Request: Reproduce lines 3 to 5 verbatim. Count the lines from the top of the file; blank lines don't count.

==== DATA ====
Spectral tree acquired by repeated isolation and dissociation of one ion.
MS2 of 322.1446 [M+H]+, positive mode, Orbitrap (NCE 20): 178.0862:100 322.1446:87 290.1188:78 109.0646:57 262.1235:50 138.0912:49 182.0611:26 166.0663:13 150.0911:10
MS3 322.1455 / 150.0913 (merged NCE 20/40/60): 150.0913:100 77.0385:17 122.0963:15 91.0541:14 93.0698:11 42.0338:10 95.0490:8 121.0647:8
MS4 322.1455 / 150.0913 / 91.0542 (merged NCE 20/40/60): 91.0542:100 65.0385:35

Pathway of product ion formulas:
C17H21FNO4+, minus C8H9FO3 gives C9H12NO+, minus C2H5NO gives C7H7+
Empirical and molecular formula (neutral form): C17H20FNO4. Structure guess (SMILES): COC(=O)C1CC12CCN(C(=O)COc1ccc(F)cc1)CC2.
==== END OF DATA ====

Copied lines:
MS3 322.1455 / 150.0913 (merged NCE 20/40/60): 150.0913:100 77.0385:17 122.0963:15 91.0541:14 93.0698:11 42.0338:10 95.0490:8 121.0647:8
MS4 322.1455 / 150.0913 / 91.0542 (merged NCE 20/40/60): 91.0542:100 65.0385:35

Pathway of product ion formulas: